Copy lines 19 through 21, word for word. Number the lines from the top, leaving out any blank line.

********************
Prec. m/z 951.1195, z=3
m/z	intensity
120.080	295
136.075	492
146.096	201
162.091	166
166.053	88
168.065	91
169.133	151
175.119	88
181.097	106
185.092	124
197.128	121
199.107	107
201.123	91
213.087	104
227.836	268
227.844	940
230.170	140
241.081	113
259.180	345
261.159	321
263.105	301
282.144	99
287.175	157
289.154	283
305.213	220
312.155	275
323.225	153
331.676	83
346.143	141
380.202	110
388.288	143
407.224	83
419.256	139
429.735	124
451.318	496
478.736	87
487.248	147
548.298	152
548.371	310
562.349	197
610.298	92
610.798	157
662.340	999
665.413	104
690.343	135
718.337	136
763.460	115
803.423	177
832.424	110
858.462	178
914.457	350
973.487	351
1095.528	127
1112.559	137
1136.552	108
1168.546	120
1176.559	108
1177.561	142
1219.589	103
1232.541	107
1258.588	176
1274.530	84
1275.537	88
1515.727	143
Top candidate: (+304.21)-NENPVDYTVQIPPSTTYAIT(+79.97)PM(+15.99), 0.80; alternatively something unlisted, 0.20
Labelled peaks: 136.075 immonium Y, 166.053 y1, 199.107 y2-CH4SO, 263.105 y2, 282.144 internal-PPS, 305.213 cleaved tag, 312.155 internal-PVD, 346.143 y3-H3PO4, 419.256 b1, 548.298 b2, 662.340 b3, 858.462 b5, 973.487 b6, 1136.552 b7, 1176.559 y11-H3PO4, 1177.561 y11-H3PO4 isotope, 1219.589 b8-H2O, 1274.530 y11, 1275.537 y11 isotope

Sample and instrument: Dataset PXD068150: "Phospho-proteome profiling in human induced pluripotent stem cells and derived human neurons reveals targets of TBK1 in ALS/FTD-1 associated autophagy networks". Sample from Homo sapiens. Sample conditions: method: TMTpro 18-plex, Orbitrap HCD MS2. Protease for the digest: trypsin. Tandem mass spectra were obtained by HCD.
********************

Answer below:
230.170	140
241.081	113
259.180	345